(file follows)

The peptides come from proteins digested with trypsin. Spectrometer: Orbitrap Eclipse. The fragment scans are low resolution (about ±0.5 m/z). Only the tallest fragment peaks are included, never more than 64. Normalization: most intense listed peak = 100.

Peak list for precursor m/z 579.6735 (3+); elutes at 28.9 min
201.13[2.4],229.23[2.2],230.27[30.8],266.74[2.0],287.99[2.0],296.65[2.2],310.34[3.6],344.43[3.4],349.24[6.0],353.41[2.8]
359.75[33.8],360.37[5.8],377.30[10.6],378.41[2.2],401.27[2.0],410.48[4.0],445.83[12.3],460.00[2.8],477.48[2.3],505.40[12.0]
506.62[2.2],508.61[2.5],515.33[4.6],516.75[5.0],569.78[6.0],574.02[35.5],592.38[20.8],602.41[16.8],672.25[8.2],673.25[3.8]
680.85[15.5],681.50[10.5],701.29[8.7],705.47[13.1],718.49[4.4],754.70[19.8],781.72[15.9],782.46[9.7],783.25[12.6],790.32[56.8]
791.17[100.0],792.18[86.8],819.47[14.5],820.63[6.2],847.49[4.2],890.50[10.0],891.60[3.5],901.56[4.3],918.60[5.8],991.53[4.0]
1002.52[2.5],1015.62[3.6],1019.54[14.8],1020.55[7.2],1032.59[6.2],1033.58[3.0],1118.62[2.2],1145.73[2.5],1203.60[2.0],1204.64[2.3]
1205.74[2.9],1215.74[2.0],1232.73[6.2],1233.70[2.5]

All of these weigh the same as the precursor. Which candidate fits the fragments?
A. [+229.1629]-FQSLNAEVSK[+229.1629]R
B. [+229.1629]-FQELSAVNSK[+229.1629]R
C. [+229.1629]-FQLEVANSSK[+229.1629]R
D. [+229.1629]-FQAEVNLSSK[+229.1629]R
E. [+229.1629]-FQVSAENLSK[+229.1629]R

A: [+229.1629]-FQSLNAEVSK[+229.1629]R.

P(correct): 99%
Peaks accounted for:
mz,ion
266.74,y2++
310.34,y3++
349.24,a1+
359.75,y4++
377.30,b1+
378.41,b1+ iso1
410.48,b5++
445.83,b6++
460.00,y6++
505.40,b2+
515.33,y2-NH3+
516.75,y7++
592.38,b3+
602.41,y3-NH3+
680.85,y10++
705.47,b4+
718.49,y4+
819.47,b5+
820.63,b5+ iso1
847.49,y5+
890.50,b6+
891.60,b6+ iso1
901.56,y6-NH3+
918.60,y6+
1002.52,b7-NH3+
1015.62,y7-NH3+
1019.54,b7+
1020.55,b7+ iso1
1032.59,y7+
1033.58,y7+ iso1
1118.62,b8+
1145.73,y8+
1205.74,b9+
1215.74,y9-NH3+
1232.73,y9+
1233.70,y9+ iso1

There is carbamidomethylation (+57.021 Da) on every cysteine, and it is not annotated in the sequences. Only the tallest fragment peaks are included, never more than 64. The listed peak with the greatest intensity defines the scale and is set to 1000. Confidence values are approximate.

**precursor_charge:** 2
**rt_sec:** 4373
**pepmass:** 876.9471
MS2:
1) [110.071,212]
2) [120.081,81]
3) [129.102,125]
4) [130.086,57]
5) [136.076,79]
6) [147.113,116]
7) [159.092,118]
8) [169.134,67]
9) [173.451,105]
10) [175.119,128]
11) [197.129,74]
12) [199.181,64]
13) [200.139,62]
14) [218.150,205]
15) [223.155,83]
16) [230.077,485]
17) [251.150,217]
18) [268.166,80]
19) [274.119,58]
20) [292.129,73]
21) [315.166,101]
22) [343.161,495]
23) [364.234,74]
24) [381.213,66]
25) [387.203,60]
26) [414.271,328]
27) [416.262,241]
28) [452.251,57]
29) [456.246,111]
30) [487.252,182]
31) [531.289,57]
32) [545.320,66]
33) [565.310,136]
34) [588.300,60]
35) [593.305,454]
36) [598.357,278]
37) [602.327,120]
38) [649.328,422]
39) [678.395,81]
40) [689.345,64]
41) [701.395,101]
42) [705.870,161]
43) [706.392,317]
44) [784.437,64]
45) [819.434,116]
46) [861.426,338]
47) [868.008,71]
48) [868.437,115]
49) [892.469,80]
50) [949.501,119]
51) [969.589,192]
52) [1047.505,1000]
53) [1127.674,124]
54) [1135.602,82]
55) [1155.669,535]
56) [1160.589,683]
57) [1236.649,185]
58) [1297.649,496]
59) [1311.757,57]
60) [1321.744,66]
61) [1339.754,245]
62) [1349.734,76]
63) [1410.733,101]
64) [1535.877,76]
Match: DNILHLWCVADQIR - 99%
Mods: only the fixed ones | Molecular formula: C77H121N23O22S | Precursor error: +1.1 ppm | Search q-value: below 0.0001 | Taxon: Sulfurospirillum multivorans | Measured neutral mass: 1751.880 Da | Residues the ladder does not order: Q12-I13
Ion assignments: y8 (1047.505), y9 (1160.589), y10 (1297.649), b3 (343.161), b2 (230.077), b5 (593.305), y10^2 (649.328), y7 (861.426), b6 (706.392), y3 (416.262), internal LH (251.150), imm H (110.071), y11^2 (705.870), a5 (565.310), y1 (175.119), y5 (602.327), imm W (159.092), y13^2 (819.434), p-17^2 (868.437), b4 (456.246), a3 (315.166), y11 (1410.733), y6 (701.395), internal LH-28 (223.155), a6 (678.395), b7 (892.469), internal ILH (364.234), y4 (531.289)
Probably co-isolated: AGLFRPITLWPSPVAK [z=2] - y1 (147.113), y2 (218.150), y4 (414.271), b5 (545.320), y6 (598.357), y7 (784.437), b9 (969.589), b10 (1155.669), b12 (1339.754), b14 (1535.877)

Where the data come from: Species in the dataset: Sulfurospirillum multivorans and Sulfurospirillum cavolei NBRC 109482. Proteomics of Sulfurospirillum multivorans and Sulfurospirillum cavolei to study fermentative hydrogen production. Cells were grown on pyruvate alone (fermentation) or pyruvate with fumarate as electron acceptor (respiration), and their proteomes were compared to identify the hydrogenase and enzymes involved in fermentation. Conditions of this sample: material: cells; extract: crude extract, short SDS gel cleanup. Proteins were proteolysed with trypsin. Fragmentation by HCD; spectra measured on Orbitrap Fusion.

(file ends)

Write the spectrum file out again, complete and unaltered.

The peptides come from proteins digested with trypsin. Spectrometer: Orbitrap Eclipse. The fragment scans are low resolution (about ±0.5 m/z). Only the tallest fragment peaks are included, never more than 64. Normalization: most intense listed peak = 100.

Peak list for precursor m/z 579.6735 (3+); elutes at 28.9 min
201.13[2.4],229.23[2.2],230.27[30.8],266.74[2.0],287.99[2.0],296.65[2.2],310.34[3.6],344.43[3.4],349.24[6.0],353.41[2.8]
359.75[33.8],360.37[5.8],377.30[10.6],378.41[2.2],401.27[2.0],410.48[4.0],445.83[12.3],460.00[2.8],477.48[2.3],505.40[12.0]
506.62[2.2],508.61[2.5],515.33[4.6],516.75[5.0],569.78[6.0],574.02[35.5],592.38[20.8],602.41[16.8],672.25[8.2],673.25[3.8]
680.85[15.5],681.50[10.5],701.29[8.7],705.47[13.1],718.49[4.4],754.70[19.8],781.72[15.9],782.46[9.7],783.25[12.6],790.32[56.8]
791.17[100.0],792.18[86.8],819.47[14.5],820.63[6.2],847.49[4.2],890.50[10.0],891.60[3.5],901.56[4.3],918.60[5.8],991.53[4.0]
1002.52[2.5],1015.62[3.6],1019.54[14.8],1020.55[7.2],1032.59[6.2],1033.58[3.0],1118.62[2.2],1145.73[2.5],1203.60[2.0],1204.64[2.3]
1205.74[2.9],1215.74[2.0],1232.73[6.2],1233.70[2.5]

All of these weigh the same as the precursor. Which candidate fits the fragments?
A. [+229.1629]-FQSLNAEVSK[+229.1629]R
B. [+229.1629]-FQELSAVNSK[+229.1629]R
C. [+229.1629]-FQLEVANSSK[+229.1629]R
D. [+229.1629]-FQAEVNLSSK[+229.1629]R
E. [+229.1629]-FQVSAENLSK[+229.1629]R

A: [+229.1629]-FQSLNAEVSK[+229.1629]R.

P(correct): 99%
Peaks accounted for:
mz,ion
266.74,y2++
310.34,y3++
349.24,a1+
359.75,y4++
377.30,b1+
378.41,b1+ iso1
410.48,b5++
445.83,b6++
460.00,y6++
505.40,b2+
515.33,y2-NH3+
516.75,y7++
592.38,b3+
602.41,y3-NH3+
680.85,y10++
705.47,b4+
718.49,y4+
819.47,b5+
820.63,b5+ iso1
847.49,y5+
890.50,b6+
891.60,b6+ iso1
901.56,y6-NH3+
918.60,y6+
1002.52,b7-NH3+
1015.62,y7-NH3+
1019.54,b7+
1020.55,b7+ iso1
1032.59,y7+
1033.58,y7+ iso1
1118.62,b8+
1145.73,y8+
1205.74,b9+
1215.74,y9-NH3+
1232.73,y9+
1233.70,y9+ iso1

There is carbamidomethylation (+57.021 Da) on every cysteine, and it is not annotated in the sequences. Only the tallest fragment peaks are included, never more than 64. The listed peak with the greatest intensity defines the scale and is set to 1000. Confidence values are approximate.

**precursor_charge:** 2
**rt_sec:** 4373
**pepmass:** 876.9471
MS2:
1) [110.071,212]
2) [120.081,81]
3) [129.102,125]
4) [130.086,57]
5) [136.076,79]
6) [147.113,116]
7) [159.092,118]
8) [169.134,67]
9) [173.451,105]
10) [175.119,128]
11) [197.129,74]
12) [199.181,64]
13) [200.139,62]
14) [218.150,205]
15) [223.155,83]
16) [230.077,485]
17) [251.150,217]
18) [268.166,80]
19) [274.119,58]
20) [292.129,73]
21) [315.166,101]
22) [343.161,495]
23) [364.234,74]
24) [381.213,66]
25) [387.203,60]
26) [414.271,328]
27) [416.262,241]
28) [452.251,57]
29) [456.246,111]
30) [487.252,182]
31) [531.289,57]
32) [545.320,66]
33) [565.310,136]
34) [588.300,60]
35) [593.305,454]
36) [598.357,278]
37) [602.327,120]
38) [649.328,422]
39) [678.395,81]
40) [689.345,64]
41) [701.395,101]
42) [705.870,161]
43) [706.392,317]
44) [784.437,64]
45) [819.434,116]
46) [861.426,338]
47) [868.008,71]
48) [868.437,115]
49) [892.469,80]
50) [949.501,119]
51) [969.589,192]
52) [1047.505,1000]
53) [1127.674,124]
54) [1135.602,82]
55) [1155.669,535]
56) [1160.589,683]
57) [1236.649,185]
58) [1297.649,496]
59) [1311.757,57]
60) [1321.744,66]
61) [1339.754,245]
62) [1349.734,76]
63) [1410.733,101]
64) [1535.877,76]
Match: DNILHLWCVADQIR - 99%
Mods: only the fixed ones | Molecular formula: C77H121N23O22S | Precursor error: +1.1 ppm | Search q-value: below 0.0001 | Taxon: Sulfurospirillum multivorans | Measured neutral mass: 1751.880 Da | Residues the ladder does not order: Q12-I13
Ion assignments: y8 (1047.505), y9 (1160.589), y10 (1297.649), b3 (343.161), b2 (230.077), b5 (593.305), y10^2 (649.328), y7 (861.426), b6 (706.392), y3 (416.262), internal LH (251.150), imm H (110.071), y11^2 (705.870), a5 (565.310), y1 (175.119), y5 (602.327), imm W (159.092), y13^2 (819.434), p-17^2 (868.437), b4 (456.246), a3 (315.166), y11 (1410.733), y6 (701.395), internal LH-28 (223.155), a6 (678.395), b7 (892.469), internal ILH (364.234), y4 (531.289)
Probably co-isolated: AGLFRPITLWPSPVAK [z=2] - y1 (147.113), y2 (218.150), y4 (414.271), b5 (545.320), y6 (598.357), y7 (784.437), b9 (969.589), b10 (1155.669), b12 (1339.754), b14 (1535.877)

Where the data come from: Species in the dataset: Sulfurospirillum multivorans and Sulfurospirillum cavolei NBRC 109482. Proteomics of Sulfurospirillum multivorans and Sulfurospirillum cavolei to study fermentative hydrogen production. Cells were grown on pyruvate alone (fermentation) or pyruvate with fumarate as electron acceptor (respiration), and their proteomes were compared to identify the hydrogenase and enzymes involved in fermentation. Conditions of this sample: material: cells; extract: crude extract, short SDS gel cleanup. Proteins were proteolysed with trypsin. Fragmentation by HCD; spectra measured on Orbitrap Fusion.